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DOJ Announces Charges Against 138 Defendants for Alleged Health Care Fraud Schemes Resulting in $1.4 Billion in Losses, with Focus on Telemedicine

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DOJ Announces Charges Against 138 Defendants for Alleged Health Care Fraud Schemes Resulting in $1.4 Billion in Losses, with Focus on Telemedicine

On September 17, 2021, the Department of Justice (DOJ) announced criminal charges against 138 defendants, including 42 doctors, nurses, and other licensed medical professionals, in 31 federal district courts across the United States. The government alleges that the defendants participated in various health care fraud schemes resulting in roughly $1.4 billion in losses.

According to DOJ, the charges involved an alleged $1.1 billion in fraud losses related to schemes involving telemedicine, involving 43 criminal defendants in 11 federal district courts. Some of these cases allegedly involve situations in which telemedicine executives paid doctors and nurse practitioners to order unnecessary durable medical equipment (DME), genetic and diagnostic testing, and pain medications, either without patient interaction or with only brief phone calls with the patients. The DME companies, testing laboratories, and pharmacies allegedly purchased the orders in exchange for kickbacks and bribes and submitted over $1.1 billion in false and fraudulent claims to Medicare and other government health care programs. Of the $1.4 billion in overall alleged losses, DOJ reported an alleged $29 million in losses from COVID-19 fraud schemes, $133 million in losses involving substance abuse treatment facilities, and $160 million in losses related to other health care fraud and illegal opioid distribution schemes.

The DOJ press release can be found here.

SEC Announces Charges for First Time Against Crowdfunding Issuer

On September 20, 2021, the Securities and Exchange Commission (SEC) announced charges against three individuals and one issuer for allegedly conducting a fraudulent scheme to sell nearly $2 million of unregistered securities through two crowdfunding offerings. The SEC also charged the registered funding portal, TruCrowd Inc., which allegedly placed the offerings on the portal’s platform, and its CEO. According to the SEC, the three individuals conducted fraudulent and unregistered crowdfunding offerings through two cannabis and hemp companies. The defendants allegedly raised nearly $2 million from retail investors and then diverted investor funds for personal use rather than using them for the purposes disclosed to investors. The SEC alleges that TruCrowd Inc., the registered funding portal, and its CEO hosted the offerings on the platform but failed to address red flags in the crowdfund offerings and failed to reduce the risk of fraud to investors.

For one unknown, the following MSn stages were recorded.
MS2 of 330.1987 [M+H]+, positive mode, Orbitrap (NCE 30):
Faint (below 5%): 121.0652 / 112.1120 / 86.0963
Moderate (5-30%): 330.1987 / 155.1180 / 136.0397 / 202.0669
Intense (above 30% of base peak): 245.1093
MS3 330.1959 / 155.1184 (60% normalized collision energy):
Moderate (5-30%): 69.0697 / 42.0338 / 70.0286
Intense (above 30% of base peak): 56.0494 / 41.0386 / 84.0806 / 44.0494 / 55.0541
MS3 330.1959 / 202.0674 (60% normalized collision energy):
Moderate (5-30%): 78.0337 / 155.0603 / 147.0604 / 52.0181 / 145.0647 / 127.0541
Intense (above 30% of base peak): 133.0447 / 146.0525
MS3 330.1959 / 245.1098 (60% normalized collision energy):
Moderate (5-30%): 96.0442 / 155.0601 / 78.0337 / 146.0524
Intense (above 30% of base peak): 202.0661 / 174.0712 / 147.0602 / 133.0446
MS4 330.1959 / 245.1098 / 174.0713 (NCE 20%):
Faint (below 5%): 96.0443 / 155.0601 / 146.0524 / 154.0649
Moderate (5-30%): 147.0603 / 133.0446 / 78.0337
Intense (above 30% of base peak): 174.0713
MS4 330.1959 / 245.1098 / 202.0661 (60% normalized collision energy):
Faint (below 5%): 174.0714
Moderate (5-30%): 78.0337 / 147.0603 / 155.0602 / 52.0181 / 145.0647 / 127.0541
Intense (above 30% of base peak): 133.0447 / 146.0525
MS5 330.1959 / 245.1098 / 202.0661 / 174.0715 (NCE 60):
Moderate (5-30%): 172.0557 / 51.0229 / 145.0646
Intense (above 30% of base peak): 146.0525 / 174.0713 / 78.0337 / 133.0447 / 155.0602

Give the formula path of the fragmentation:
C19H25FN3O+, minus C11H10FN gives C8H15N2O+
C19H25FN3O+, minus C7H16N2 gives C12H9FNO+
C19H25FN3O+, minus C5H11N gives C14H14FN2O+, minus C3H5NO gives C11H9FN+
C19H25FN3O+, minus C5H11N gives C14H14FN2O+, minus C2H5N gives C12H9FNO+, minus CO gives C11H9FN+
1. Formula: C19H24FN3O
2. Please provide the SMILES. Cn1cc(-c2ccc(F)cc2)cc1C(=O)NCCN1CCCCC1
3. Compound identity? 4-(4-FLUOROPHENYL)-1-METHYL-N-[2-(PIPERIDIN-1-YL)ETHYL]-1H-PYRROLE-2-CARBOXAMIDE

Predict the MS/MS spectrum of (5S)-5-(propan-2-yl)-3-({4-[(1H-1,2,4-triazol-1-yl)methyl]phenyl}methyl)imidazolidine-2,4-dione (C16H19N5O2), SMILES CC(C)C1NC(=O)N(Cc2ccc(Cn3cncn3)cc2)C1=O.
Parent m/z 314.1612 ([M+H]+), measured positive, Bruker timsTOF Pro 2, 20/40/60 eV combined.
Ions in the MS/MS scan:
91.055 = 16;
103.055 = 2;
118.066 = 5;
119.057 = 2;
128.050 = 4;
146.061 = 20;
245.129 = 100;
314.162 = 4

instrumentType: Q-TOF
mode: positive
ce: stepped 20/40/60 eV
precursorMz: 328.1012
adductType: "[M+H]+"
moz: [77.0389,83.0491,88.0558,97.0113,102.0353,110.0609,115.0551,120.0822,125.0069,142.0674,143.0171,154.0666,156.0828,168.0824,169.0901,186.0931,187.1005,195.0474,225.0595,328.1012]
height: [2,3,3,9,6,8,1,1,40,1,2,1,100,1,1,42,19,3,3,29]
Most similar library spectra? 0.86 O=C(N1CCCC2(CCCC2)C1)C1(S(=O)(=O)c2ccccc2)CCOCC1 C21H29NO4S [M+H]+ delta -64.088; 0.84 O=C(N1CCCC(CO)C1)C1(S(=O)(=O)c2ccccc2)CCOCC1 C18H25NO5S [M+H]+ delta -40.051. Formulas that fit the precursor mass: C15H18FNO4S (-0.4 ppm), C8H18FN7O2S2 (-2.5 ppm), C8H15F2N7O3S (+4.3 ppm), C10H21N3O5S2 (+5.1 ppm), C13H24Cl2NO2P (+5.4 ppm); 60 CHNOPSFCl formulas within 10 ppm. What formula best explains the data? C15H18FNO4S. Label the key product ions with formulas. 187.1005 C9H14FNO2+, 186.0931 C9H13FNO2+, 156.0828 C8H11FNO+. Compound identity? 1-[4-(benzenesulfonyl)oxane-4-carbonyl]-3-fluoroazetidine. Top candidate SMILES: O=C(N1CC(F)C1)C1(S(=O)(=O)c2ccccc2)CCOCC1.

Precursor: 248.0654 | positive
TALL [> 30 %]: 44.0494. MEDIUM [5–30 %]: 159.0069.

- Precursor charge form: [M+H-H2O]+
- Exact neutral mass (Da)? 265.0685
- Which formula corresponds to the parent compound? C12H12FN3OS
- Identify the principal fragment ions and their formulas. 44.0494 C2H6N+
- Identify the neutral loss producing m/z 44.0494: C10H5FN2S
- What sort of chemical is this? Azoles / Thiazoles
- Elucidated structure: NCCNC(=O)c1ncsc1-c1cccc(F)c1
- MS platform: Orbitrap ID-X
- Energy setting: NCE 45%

SEC Enforcement Division Director Gurbir S. Grewal stated: “Crowdfunding offerings enable issuers to cast a wide net for potential investors,” and “[a]s companies continue to raise funds through crowdfunding offerings, we will hold issuers, gatekeepers, and individuals accountable and enforce the protections in place for all investors.”

The SEC press release can be found here.

Former Pharma Global IT Manager Pleads Guilty to Insider Trading Charges

On September 17, 2021, DOJ announced that a former information technology executive at a major pharmaceutical company pleaded guilty to conspiracy to commit securities fraud and aiding in the preparation of a false tax return. The government alleges that, between 2017 and 2019, the defendant conspired with others to trade in the securities of his former employer, a publicly listed pharma company, based on material nonpublic information relating to upcoming corporate announcements involving drug approvals, financial earnings, and a merger. The defendant’s trading allegedly netted more than $8 million in unrealized profits and losses avoided, and he ultimately realized net profits and losses avoided of $4.2 million. The defendant also allegedly sent false information to his tax preparer, leading to a false corporate return in 2015. The defendant is scheduled to be sentenced in January 2022.

The same day that DOJ announced the guilty plea, the SEC announced civil insider trading charges against the defendant. The complaint charges the defendant with violating Section 10(b) of the Securities Exchange Act of 1934 and Rule 10b-5 promulgated thereunder. The SEC reported that the defendant has consented to the entry of a judgment that, if approved by the court, would permanently enjoin him from violating the charged provisions and bar him from acting as the officer or director of a public company, with civil penalties to be decided by the court.

The DOJ press release can be found here, and the SEC release can be found here.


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